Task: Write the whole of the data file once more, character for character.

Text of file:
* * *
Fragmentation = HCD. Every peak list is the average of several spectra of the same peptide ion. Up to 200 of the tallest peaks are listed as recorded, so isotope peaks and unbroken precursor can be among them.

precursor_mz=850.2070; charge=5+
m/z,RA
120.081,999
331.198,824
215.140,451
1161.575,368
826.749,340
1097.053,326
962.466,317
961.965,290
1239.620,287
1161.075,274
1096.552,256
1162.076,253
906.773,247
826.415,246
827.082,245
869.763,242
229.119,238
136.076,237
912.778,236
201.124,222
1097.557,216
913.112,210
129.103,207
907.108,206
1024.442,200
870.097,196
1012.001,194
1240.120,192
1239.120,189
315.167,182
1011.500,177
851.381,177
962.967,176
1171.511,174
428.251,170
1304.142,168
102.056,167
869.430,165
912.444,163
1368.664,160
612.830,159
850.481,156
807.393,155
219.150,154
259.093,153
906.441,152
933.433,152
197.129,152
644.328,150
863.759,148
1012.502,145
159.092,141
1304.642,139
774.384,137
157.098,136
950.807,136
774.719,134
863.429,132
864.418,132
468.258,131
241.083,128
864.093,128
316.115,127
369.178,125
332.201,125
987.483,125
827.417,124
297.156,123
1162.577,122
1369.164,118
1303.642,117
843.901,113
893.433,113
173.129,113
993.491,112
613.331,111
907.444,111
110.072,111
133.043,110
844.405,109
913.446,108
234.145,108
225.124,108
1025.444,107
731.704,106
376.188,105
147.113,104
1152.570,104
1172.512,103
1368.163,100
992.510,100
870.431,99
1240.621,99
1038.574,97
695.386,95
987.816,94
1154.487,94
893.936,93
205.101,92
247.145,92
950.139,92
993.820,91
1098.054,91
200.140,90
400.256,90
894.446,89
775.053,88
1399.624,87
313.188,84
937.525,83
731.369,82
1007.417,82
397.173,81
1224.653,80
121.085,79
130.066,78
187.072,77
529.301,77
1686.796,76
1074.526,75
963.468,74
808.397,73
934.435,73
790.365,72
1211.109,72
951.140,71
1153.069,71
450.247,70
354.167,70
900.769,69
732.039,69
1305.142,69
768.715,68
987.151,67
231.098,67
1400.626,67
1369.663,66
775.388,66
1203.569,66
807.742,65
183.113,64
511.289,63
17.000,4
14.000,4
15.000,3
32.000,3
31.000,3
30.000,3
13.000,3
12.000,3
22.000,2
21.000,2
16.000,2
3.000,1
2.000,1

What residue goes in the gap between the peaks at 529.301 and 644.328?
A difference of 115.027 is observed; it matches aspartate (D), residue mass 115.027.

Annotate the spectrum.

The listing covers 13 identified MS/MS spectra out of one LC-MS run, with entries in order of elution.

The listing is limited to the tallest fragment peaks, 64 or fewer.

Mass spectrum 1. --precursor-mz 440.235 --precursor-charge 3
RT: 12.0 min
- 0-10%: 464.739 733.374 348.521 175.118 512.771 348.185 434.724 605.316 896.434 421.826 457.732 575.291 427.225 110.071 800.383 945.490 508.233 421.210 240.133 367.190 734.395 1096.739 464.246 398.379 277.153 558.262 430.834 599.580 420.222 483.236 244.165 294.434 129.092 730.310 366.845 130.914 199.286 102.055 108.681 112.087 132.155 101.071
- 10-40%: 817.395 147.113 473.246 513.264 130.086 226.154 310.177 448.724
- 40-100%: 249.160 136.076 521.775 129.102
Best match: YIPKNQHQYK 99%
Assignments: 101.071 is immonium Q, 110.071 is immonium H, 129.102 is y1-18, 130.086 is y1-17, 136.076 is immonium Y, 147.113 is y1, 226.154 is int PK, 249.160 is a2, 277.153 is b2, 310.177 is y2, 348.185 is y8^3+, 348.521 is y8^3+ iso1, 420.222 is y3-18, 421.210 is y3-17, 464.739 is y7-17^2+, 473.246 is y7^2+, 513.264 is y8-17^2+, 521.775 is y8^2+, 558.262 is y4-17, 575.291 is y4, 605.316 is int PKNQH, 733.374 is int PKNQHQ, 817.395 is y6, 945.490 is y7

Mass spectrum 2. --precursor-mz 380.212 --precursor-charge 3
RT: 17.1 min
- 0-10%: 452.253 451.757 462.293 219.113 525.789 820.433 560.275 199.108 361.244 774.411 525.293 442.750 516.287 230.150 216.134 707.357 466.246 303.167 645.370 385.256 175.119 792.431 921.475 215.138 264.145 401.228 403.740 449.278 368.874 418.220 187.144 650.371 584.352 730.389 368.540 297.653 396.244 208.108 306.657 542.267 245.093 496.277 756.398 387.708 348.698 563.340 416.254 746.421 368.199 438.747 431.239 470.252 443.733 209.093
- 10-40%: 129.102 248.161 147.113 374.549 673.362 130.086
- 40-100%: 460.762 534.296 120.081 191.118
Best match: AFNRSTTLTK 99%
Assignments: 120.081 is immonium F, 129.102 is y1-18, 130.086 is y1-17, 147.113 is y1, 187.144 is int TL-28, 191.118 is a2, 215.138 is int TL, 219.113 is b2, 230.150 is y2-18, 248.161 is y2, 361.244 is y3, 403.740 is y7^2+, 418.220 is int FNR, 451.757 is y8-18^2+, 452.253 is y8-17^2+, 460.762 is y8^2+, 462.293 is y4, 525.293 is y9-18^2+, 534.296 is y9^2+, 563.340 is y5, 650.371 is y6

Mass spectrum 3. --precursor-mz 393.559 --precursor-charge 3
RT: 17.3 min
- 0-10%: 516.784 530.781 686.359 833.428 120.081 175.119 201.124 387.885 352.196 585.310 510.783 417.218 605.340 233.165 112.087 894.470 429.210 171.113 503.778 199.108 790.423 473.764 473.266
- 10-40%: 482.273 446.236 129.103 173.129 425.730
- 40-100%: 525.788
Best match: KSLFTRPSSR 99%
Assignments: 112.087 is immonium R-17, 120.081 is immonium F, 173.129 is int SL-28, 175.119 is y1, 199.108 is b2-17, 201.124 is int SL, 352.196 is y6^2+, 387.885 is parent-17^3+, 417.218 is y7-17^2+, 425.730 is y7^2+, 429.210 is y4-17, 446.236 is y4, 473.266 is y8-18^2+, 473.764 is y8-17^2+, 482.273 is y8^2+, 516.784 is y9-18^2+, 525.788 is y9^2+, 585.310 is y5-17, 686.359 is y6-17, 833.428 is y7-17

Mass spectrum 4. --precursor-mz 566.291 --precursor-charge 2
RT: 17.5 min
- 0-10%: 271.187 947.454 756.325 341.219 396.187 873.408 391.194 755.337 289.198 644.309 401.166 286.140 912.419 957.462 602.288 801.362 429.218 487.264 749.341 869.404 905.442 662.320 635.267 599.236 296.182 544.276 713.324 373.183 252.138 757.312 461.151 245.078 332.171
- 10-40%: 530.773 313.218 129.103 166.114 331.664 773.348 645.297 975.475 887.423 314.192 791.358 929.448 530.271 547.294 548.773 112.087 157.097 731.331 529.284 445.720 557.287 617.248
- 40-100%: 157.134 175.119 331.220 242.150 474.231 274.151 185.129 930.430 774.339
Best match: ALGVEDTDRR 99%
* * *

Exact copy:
Fragmentation = HCD. Every peak list is the average of several spectra of the same peptide ion. Up to 200 of the tallest peaks are listed as recorded, so isotope peaks and unbroken precursor can be among them.

precursor_mz=850.2070; charge=5+
m/z,RA
120.081,999
331.198,824
215.140,451
1161.575,368
826.749,340
1097.053,326
962.466,317
961.965,290
1239.620,287
1161.075,274
1096.552,256
1162.076,253
906.773,247
826.415,246
827.082,245
869.763,242
229.119,238
136.076,237
912.778,236
201.124,222
1097.557,216
913.112,210
129.103,207
907.108,206
1024.442,200
870.097,196
1012.001,194
1240.120,192
1239.120,189
315.167,182
1011.500,177
851.381,177
962.967,176
1171.511,174
428.251,170
1304.142,168
102.056,167
869.430,165
912.444,163
1368.664,160
612.830,159
850.481,156
807.393,155
219.150,154
259.093,153
906.441,152
933.433,152
197.129,152
644.328,150
863.759,148
1012.502,145
159.092,141
1304.642,139
774.384,137
157.098,136
950.807,136
774.719,134
863.429,132
864.418,132
468.258,131
241.083,128
864.093,128
316.115,127
369.178,125
332.201,125
987.483,125
827.417,124
297.156,123
1162.577,122
1369.164,118
1303.642,117
843.901,113
893.433,113
173.129,113
993.491,112
613.331,111
907.444,111
110.072,111
133.043,110
844.405,109
913.446,108
234.145,108
225.124,108
1025.444,107
731.704,106
376.188,105
147.113,104
1152.570,104
1172.512,103
1368.163,100
992.510,100
870.431,99
1240.621,99
1038.574,97
695.386,95
987.816,94
1154.487,94
893.936,93
205.101,92
247.145,92
950.139,92
993.820,91
1098.054,91
200.140,90
400.256,90
894.446,89
775.053,88
1399.624,87
313.188,84
937.525,83
731.369,82
1007.417,82
397.173,81
1224.653,80
121.085,79
130.066,78
187.072,77
529.301,77
1686.796,76
1074.526,75
963.468,74
808.397,73
934.435,73
790.365,72
1211.109,72
951.140,71
1153.069,71
450.247,70
354.167,70
900.769,69
732.039,69
1305.142,69
768.715,68
987.151,67
231.098,67
1400.626,67
1369.663,66
775.388,66
1203.569,66
807.742,65
183.113,64
511.289,63
17.000,4
14.000,4
15.000,3
32.000,3
31.000,3
30.000,3
13.000,3
12.000,3
22.000,2
21.000,2
16.000,2
3.000,1
2.000,1

What residue goes in the gap between the peaks at 529.301 and 644.328?
A difference of 115.027 is observed; it matches aspartate (D), residue mass 115.027.

Annotate the spectrum.

The listing covers 13 identified MS/MS spectra out of one LC-MS run, with entries in order of elution.

The listing is limited to the tallest fragment peaks, 64 or fewer.

Mass spectrum 1. --precursor-mz 440.235 --precursor-charge 3
RT: 12.0 min
- 0-10%: 464.739 733.374 348.521 175.118 512.771 348.185 434.724 605.316 896.434 421.826 457.732 575.291 427.225 110.071 800.383 945.490 508.233 421.210 240.133 367.190 734.395 1096.739 464.246 398.379 277.153 558.262 430.834 599.580 420.222 483.236 244.165 294.434 129.092 730.310 366.845 130.914 199.286 102.055 108.681 112.087 132.155 101.071
- 10-40%: 817.395 147.113 473.246 513.264 130.086 226.154 310.177 448.724
- 40-100%: 249.160 136.076 521.775 129.102
Best match: YIPKNQHQYK 99%
Assignments: 101.071 is immonium Q, 110.071 is immonium H, 129.102 is y1-18, 130.086 is y1-17, 136.076 is immonium Y, 147.113 is y1, 226.154 is int PK, 249.160 is a2, 277.153 is b2, 310.177 is y2, 348.185 is y8^3+, 348.521 is y8^3+ iso1, 420.222 is y3-18, 421.210 is y3-17, 464.739 is y7-17^2+, 473.246 is y7^2+, 513.264 is y8-17^2+, 521.775 is y8^2+, 558.262 is y4-17, 575.291 is y4, 605.316 is int PKNQH, 733.374 is int PKNQHQ, 817.395 is y6, 945.490 is y7

Mass spectrum 2. --precursor-mz 380.212 --precursor-charge 3
RT: 17.1 min
- 0-10%: 452.253 451.757 462.293 219.113 525.789 820.433 560.275 199.108 361.244 774.411 525.293 442.750 516.287 230.150 216.134 707.357 466.246 303.167 645.370 385.256 175.119 792.431 921.475 215.138 264.145 401.228 403.740 449.278 368.874 418.220 187.144 650.371 584.352 730.389 368.540 297.653 396.244 208.108 306.657 542.267 245.093 496.277 756.398 387.708 348.698 563.340 416.254 746.421 368.199 438.747 431.239 470.252 443.733 209.093
- 10-40%: 129.102 248.161 147.113 374.549 673.362 130.086
- 40-100%: 460.762 534.296 120.081 191.118
Best match: AFNRSTTLTK 99%
Assignments: 120.081 is immonium F, 129.102 is y1-18, 130.086 is y1-17, 147.113 is y1, 187.144 is int TL-28, 191.118 is a2, 215.138 is int TL, 219.113 is b2, 230.150 is y2-18, 248.161 is y2, 361.244 is y3, 403.740 is y7^2+, 418.220 is int FNR, 451.757 is y8-18^2+, 452.253 is y8-17^2+, 460.762 is y8^2+, 462.293 is y4, 525.293 is y9-18^2+, 534.296 is y9^2+, 563.340 is y5, 650.371 is y6

Mass spectrum 3. --precursor-mz 393.559 --precursor-charge 3
RT: 17.3 min
- 0-10%: 516.784 530.781 686.359 833.428 120.081 175.119 201.124 387.885 352.196 585.310 510.783 417.218 605.340 233.165 112.087 894.470 429.210 171.113 503.778 199.108 790.423 473.764 473.266
- 10-40%: 482.273 446.236 129.103 173.129 425.730
- 40-100%: 525.788
Best match: KSLFTRPSSR 99%
Assignments: 112.087 is immonium R-17, 120.081 is immonium F, 173.129 is int SL-28, 175.119 is y1, 199.108 is b2-17, 201.124 is int SL, 352.196 is y6^2+, 387.885 is parent-17^3+, 417.218 is y7-17^2+, 425.730 is y7^2+, 429.210 is y4-17, 446.236 is y4, 473.266 is y8-18^2+, 473.764 is y8-17^2+, 482.273 is y8^2+, 516.784 is y9-18^2+, 525.788 is y9^2+, 585.310 is y5-17, 686.359 is y6-17, 833.428 is y7-17

Mass spectrum 4. --precursor-mz 566.291 --precursor-charge 2
RT: 17.5 min
- 0-10%: 271.187 947.454 756.325 341.219 396.187 873.408 391.194 755.337 289.198 644.309 401.166 286.140 912.419 957.462 602.288 801.362 429.218 487.264 749.341 869.404 905.442 662.320 635.267 599.236 296.182 544.276 713.324 373.183 252.138 757.312 461.151 245.078 332.171
- 10-40%: 530.773 313.218 129.103 166.114 331.664 773.348 645.297 975.475 887.423 314.192 791.358 929.448 530.271 547.294 548.773 112.087 157.097 731.331 529.284 445.720 557.287 617.248
- 40-100%: 157.134 175.119 331.220 242.150 474.231 274.151 185.129 930.430 774.339
Best match: ALGVEDTDRR 99%